Blue Sapphire

Sapphire is among the most durable of gemstones with only diamond being harder to scratch. As with ruby, the legendary virtues ascribed to sapphire are many. Ancient Persians believed that the earth rested on a great blue sapphire, the reflection of which gave the sky its color. Also, sapphire was long considered a symbol of truth and constancy. Blue sapphire is the birthstone for September and is the gemstone recommended for forty-fifth anniversaries. Many of our sapphires are referred to as "Ceylon" sapphires. One of the first sources of blue sapphire, the tiny island of Ceylon is today known as Sri Lanka. Since their discovery, Ceylon sapphires have been known for their purity of color and brilliance. While Sri Lanka is still a major producer of sapphires, the term has now come to include all blue sapphire with those characteristics, regardless of source. Many "Ceylon" sapphires in the market today are from the larger island of Madagascar. Almost all sapphires of any color have been heat treated to lighten or intensify color, or to try and improve clarity. For the last twenty-some years, titanium diffusion has been practiced in some markets where titanium is diffused into the surface of clear sapphires turning the color blue. Since 2006, some sapphires have appeared in the market with Beryllium diffusion throughout to improve color.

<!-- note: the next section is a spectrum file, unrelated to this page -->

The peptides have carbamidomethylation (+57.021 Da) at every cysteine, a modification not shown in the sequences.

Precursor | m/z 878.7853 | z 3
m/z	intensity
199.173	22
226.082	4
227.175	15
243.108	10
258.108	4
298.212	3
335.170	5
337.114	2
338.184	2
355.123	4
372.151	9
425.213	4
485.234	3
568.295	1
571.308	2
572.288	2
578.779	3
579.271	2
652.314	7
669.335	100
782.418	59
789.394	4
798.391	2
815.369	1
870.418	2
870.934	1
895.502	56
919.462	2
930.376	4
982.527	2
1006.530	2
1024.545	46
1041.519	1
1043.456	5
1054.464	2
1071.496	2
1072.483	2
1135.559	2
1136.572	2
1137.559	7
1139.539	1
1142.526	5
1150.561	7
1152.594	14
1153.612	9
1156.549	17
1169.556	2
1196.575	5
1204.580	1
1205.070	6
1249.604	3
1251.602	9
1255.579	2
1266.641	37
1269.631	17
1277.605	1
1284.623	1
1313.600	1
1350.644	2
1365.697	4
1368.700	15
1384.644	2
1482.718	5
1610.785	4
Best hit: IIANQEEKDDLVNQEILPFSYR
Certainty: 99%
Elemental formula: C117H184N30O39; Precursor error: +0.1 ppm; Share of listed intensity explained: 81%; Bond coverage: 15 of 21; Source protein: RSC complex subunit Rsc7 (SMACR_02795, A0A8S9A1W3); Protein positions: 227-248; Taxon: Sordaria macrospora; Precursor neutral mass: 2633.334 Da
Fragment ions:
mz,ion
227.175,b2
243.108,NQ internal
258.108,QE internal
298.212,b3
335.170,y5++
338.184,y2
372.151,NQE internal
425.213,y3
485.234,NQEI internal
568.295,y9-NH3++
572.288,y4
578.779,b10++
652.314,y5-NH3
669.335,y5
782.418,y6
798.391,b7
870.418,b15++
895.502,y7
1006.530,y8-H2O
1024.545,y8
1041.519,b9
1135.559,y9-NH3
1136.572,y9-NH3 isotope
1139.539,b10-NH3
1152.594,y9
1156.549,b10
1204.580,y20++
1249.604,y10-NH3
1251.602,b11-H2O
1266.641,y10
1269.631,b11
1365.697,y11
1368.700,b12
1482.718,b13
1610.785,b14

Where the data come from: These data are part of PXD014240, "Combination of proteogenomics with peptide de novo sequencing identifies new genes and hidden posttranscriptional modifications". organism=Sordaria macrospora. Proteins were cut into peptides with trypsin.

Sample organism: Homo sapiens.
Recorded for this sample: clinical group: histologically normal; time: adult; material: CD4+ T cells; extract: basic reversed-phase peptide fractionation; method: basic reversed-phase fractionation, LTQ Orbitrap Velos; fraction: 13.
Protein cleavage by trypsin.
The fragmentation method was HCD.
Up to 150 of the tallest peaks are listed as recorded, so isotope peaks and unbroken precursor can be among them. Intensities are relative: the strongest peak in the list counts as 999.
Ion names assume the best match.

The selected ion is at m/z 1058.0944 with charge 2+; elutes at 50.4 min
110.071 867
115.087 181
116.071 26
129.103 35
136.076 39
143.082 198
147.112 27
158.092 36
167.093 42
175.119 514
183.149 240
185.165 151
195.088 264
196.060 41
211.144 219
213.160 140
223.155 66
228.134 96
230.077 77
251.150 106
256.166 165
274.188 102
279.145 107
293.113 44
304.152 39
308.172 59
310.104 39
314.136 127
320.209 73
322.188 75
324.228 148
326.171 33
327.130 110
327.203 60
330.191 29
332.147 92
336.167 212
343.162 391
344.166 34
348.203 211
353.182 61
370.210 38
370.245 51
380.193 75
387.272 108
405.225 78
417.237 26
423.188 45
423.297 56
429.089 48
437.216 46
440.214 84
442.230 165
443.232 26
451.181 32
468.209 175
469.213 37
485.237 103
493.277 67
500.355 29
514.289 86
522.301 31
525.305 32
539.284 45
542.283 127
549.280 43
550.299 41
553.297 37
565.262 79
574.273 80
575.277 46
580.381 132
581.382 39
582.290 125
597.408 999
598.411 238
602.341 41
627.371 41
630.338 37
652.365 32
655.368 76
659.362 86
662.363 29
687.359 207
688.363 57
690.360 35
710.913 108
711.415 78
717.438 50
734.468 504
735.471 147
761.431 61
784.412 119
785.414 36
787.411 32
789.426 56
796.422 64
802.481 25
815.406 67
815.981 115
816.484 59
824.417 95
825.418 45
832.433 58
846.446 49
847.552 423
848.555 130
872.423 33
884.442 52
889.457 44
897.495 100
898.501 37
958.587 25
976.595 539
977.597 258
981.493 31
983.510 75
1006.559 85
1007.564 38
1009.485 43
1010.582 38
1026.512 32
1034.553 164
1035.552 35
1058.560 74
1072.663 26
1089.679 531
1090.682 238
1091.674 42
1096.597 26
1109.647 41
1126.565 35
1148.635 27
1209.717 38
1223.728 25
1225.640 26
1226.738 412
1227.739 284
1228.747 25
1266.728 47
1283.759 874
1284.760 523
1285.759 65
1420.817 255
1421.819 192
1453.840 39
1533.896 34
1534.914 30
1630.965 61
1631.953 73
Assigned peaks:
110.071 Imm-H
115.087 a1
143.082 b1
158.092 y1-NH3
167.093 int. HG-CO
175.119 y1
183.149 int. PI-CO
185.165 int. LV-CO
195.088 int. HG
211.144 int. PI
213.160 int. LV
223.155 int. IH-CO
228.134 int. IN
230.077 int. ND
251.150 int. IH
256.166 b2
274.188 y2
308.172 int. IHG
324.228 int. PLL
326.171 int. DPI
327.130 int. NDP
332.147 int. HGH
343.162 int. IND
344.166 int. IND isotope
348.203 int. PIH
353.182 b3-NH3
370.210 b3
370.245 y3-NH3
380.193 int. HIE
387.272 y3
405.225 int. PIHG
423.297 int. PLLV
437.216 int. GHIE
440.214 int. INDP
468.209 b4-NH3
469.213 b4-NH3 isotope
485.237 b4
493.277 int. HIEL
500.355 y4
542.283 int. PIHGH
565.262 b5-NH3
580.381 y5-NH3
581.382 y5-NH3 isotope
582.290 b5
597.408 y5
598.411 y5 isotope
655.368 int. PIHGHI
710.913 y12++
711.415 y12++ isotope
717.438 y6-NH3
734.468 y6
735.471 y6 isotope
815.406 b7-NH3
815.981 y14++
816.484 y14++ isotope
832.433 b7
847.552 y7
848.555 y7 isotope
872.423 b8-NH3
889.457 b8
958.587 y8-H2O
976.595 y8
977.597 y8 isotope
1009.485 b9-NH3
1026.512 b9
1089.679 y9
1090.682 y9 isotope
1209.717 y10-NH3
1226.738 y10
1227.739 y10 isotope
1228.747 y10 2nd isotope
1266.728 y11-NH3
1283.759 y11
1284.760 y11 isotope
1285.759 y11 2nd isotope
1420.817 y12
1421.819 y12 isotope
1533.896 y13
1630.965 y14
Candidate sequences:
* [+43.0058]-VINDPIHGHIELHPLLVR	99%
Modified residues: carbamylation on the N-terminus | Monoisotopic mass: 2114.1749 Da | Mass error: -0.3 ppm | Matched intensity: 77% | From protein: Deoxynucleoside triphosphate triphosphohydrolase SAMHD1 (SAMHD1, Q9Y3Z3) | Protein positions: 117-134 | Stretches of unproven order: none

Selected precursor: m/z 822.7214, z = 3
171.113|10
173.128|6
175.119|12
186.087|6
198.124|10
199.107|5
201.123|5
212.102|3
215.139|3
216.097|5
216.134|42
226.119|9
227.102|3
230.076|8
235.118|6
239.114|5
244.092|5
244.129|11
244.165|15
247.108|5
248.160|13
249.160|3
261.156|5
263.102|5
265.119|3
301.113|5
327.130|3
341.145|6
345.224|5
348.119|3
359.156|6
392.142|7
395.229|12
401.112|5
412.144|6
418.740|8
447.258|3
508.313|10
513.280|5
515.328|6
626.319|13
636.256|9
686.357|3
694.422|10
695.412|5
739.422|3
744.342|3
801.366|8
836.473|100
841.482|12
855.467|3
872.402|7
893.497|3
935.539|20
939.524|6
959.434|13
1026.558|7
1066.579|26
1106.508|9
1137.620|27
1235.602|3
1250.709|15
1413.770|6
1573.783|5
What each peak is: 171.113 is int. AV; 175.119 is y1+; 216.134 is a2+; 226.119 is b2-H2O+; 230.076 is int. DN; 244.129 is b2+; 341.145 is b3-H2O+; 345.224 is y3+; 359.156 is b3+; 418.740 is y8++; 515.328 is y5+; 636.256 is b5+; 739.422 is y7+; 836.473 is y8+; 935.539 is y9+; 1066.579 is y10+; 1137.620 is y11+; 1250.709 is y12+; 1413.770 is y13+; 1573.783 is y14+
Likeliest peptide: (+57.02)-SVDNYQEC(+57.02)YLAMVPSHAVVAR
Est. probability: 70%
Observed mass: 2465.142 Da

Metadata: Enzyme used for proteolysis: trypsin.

Sapphire has a hardness of 9 making it an excellent choice for all types of jewelry including wedding rings.

Treatments: heat for color and clarity, diffusion for color.

ceylon sapphire sapphire in mokume gane sapphire diamond baguette ring ceylon sapphire pendant